I just finished reading David Gerrold’s “Voyage of the Star Wolf”, a book that has somehow managed to end up as a “classic”. In an odd situation, I think this is actually the third time I have read it, but I had to re-read it again to realize that.
Let me explain-
At some point in the 90’s, I took this book out from the local library, read the first couple chapters, got bored, and returned it.
At least, that’s what I remembered happening. However, as I read the book, I was overcome with a sense of deja-vu and found myself knowing the story and even the lines and situations before they happened. Which means one of two things:
- I actually did finish it that first time, but forgot that I’d finished it.
- I read and finished it sometime during the intervening years, but it was so forgettable I forgot that I finished it.
I suspect the answer is #2, but it could be #1, either way, the key there is that this is a light and easily forgettable book. (It’s not a long read, so this probably contributes to that feeling.)
This book was written around the time Gerrold was the Script Editor for the first season of Star Trek: The Next Generation, and it really really shows. The book itself is basically Gerrold’s critique of ST:TNG, and reads like Gerrold basically showing the creators of the show “how it should have been done” from his point of view.
The plot runs like this- A determined young first officer working under an older Captain (who uses the line “Make it so”, and talks about being honest with your crew, and other getting along stuff) aboard the LS-1197 (a destroyer-class vessel, I think) finds his world turned upside down when the Morthans (read: Klingons) attack a big convoy they’re guarding and leaves the Captain dead (who freezes up in REAL combat, so much for getting along!). The ship is then put under the command of the Star Wolf, a REAL military Captain who tells him what the first Captain taught him was crap, and teaches him the way real military people do things. They then kick Morthan butt and get revenge.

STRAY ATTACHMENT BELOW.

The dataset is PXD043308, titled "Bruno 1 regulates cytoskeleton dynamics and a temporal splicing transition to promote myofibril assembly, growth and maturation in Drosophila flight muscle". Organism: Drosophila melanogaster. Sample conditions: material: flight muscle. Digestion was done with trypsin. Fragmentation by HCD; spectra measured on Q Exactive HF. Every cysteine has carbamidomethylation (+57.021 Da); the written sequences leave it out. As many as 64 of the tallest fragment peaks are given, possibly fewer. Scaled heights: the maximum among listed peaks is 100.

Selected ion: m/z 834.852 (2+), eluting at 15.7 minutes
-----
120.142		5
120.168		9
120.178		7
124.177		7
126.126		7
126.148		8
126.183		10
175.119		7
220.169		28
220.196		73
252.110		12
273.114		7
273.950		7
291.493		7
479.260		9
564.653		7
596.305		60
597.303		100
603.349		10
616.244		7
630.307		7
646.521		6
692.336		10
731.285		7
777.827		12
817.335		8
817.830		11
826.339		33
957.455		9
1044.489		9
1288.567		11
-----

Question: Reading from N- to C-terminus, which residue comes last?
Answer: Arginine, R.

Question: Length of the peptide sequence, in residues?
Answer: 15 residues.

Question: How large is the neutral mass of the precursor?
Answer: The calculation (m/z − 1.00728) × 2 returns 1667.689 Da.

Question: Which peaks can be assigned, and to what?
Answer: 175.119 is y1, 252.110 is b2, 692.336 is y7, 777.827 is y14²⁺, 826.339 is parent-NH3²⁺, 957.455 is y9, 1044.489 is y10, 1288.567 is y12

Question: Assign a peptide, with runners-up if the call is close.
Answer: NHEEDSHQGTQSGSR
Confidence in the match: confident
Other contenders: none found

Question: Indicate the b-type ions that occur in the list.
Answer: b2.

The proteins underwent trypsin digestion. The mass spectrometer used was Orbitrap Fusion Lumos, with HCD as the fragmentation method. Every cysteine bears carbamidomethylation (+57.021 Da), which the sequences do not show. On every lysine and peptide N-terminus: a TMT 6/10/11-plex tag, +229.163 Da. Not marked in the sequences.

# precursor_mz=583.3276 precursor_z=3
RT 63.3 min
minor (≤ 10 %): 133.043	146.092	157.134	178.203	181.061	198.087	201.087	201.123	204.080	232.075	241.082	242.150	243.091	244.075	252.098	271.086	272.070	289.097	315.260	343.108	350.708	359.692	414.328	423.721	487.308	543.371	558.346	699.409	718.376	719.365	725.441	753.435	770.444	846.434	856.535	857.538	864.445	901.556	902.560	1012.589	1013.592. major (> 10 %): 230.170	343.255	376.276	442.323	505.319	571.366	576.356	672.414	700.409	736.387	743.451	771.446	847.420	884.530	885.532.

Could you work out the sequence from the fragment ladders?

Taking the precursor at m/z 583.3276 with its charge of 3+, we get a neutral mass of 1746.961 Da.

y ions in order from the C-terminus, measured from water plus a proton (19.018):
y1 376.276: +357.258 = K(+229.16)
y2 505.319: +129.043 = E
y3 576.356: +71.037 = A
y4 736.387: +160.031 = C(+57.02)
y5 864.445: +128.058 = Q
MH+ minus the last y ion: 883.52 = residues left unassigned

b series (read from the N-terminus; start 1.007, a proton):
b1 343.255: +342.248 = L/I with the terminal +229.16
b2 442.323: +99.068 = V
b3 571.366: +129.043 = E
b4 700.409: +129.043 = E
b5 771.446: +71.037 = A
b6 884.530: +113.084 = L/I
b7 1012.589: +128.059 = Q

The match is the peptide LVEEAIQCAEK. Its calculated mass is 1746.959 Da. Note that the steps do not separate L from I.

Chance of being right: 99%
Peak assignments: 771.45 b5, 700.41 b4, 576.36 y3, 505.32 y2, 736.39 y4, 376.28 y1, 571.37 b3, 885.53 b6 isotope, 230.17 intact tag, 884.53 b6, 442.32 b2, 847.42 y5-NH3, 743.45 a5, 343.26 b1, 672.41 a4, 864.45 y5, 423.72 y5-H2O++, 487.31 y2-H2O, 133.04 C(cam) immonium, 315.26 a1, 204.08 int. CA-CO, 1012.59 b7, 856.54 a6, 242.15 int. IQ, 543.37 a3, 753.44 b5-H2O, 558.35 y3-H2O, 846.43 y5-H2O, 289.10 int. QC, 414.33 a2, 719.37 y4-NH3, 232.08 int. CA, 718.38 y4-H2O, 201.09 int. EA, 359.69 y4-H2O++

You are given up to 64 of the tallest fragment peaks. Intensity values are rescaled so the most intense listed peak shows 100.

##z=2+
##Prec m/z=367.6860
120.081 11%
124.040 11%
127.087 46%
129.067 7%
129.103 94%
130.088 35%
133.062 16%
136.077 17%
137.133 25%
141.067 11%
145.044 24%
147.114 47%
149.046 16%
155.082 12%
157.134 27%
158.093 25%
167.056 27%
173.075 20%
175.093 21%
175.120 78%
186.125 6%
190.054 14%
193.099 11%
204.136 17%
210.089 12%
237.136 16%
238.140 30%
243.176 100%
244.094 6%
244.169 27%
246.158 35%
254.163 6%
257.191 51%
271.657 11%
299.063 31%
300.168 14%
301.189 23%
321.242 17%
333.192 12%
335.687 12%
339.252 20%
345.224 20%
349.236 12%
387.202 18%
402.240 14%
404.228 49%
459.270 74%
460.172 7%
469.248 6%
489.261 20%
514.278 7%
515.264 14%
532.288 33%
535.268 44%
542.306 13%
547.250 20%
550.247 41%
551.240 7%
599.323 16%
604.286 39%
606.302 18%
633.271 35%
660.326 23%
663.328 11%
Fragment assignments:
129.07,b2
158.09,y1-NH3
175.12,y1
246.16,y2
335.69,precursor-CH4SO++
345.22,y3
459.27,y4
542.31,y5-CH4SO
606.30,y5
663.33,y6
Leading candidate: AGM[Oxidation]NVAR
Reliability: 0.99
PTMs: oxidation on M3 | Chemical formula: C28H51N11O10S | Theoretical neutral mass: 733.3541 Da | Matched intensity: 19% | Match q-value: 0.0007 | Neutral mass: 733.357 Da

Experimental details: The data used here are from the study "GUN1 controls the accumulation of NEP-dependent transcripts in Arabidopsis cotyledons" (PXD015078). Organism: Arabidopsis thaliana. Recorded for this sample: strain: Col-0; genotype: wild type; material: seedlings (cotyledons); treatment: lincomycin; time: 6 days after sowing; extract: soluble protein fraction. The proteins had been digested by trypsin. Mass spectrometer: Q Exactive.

Yep, really subtle, isn’t it?
A character literally ends a chapter with the line:
“For some reason, I have the feeling that this is not going to be a happy enterprise.”
However, the great irony is that once the military transformation is done, the crew does indeed act exactly like the ST:TNG crew for the most part. (They even have a Morthan security officer named Brik, who is Worf, but more competent.) Including a female character (the one who utters the line above) who does things that in ST:TNG would be fine, but aboard a real military ship would get her court martialed in a second, and totally gets away with it. (So much for “realistic” military Sci-Fi.)
Not that it matters much, as the characters aren’t the stars of this book anyways.
What do I mean?
Here’s a hint- you have to read FOUR chapters before a character name even appears. (And it’s a background character we never meet again!) In the meantime, you’ve read two chapters about the setting, and one chapter detailing the ship itself in exquisite detail. These are the real stars of the book (the setting, the ship, and the kinda detailed way ships work and fight), and the characters are more organic components of story that interact with the ship and setting.
Which might be fine if those were interesting, but they really aren’t anything special. It’s generic Starship sci-fi following the Star Trek paradigm while trying desperately to claim it’s not Star Trek. It’s not hardcore enough to be real military sci-fi, and not romantic enough to be space adventure, it just kinda wallows somewhere in the middle and doesn’t quite work as either.
Lest someone reads this who thinks of it as a military sci-fi story, I’ll remind you of the following- when they come across a derelict ship that they believe it a trap that will blow up and kill them all- what do they do? Not only do they decide to send in a boarding party (which is somewhat reasonable, there’s valuable stuff on board), but their “brilliant” Captain Star Wolf actually docks the two ships together, despite having a bay full of shuttles he could send to check the other ship out without putting the entire crew in mortal danger.
I doubt the first captain would have made that mistake, but he wasn’t hardcore military enough and actually cared about his crew.